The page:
Colorectal Cancer Awareness Month: Learn how and when to be screened.

You may be eligible for at-home screening.

Wondering who should be screened for colorectal cancer? The simple answer is that at some point almost everyone will need to be screened.

Colorectal cancer screening is recommended for adults age 50 to 75.* But according to the Centers for Disease Control and Prevention, less than half of adults age 50-54 are up-to-date with these screenings.

March is Colorectal Cancer Awareness Month, so it’s a good time to check that you’re up to date on screenings or schedule a new one.

Why get screened?

Screening helps prevent colorectal cancer. It may help find pre-cancerous polyps so they may be removed. It also may help find colorectal cancer early, when treatment works best.

In fact, the American Gastroenterological Association estimates that more than one-third of colorectal cancer deaths may be avoided with regular screening.

How to get screened

There are several ways to get screened for colorectal cancer, including at-home tests. Talk to your doctor about the pros and cons of each option, and to determine which test is right for you.**

  • Colonoscopy: While the patient is sedated, a doctor uses a long, lighted tube to check inside the rectum and colon for growths, abnormal tissue or cancer.
  • Flexible sigmoidoscopy: A doctor uses a short, lighted tube to check for polyps or cancer inside the rectum and lower third of the colon.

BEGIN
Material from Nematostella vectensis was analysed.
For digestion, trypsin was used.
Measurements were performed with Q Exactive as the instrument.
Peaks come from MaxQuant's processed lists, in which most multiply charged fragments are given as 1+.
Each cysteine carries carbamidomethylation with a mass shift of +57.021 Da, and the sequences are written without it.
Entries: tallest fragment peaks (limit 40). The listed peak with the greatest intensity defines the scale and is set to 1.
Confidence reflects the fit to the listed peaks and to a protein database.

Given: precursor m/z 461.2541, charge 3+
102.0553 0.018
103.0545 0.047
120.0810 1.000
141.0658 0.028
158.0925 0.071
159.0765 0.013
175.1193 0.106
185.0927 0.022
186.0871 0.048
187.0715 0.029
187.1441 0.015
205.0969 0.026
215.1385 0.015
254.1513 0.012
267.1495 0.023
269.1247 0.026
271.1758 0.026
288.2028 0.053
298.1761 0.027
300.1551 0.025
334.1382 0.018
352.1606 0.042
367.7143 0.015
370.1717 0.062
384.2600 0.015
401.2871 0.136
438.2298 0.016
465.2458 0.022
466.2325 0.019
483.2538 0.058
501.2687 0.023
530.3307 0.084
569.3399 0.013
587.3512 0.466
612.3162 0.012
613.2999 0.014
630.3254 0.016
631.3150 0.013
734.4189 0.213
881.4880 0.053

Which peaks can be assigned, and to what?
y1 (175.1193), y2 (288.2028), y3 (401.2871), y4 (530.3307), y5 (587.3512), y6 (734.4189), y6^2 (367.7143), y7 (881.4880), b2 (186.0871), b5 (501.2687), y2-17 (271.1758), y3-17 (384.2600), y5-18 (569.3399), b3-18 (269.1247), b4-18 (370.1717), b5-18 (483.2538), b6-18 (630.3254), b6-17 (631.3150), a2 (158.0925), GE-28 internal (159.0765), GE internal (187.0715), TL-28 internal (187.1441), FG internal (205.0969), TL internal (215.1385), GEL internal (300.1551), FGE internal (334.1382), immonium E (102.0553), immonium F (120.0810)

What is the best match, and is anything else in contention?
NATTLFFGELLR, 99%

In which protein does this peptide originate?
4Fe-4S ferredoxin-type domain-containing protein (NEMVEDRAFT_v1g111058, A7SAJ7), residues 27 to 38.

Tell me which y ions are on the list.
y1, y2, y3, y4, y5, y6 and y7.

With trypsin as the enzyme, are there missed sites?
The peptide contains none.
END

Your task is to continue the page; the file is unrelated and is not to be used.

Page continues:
• Stool tests: Using an at-home kit, a stool sample is obtained and mailed to a doctor or lab for testing. Different types of tests may check for blood, which can be a sign of cancer, or for genetic changes found in cancer and precancer cells. If blood or altered DNA is found, a colonoscopy is needed.

Other prevention tips

Already up to date on your screening, or have your next one on the books? Great! According to UnitedHealthcare, you may also lower your colorectal cancer risk with these steps:

  • Quit smoking: Smokers are more likely to develop cancer than non-smokers. But after just three smoke-free years, the risk drops to that of a nonsmoker.
  • Exercise: 30 minutes of daily moderate physical activity may help control diabetes and obesity, two risk factors for colorectal cancer.***
  • Eat healthy foods: Make sure your diet includes plenty of whole grains, fruit and vegetables, and avoid excess saturated fats, trans fats, sodium and sugar. Getting enough calcium may also reduce your risk for colorectal cancer.

What to do next

Talk with your doctor to determine which colorectal screening is right for you, or to schedule an appointment.

And here’s a list of questions about colorectal cancer screening to bring to your next visit.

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*Individual risk factors such as ethnicity, lifestyle and family history are considered in determining when to start or continue screenings.

**Check your benefit plan to see what services may be covered.

***Check with your doctor regarding a new exercise routine.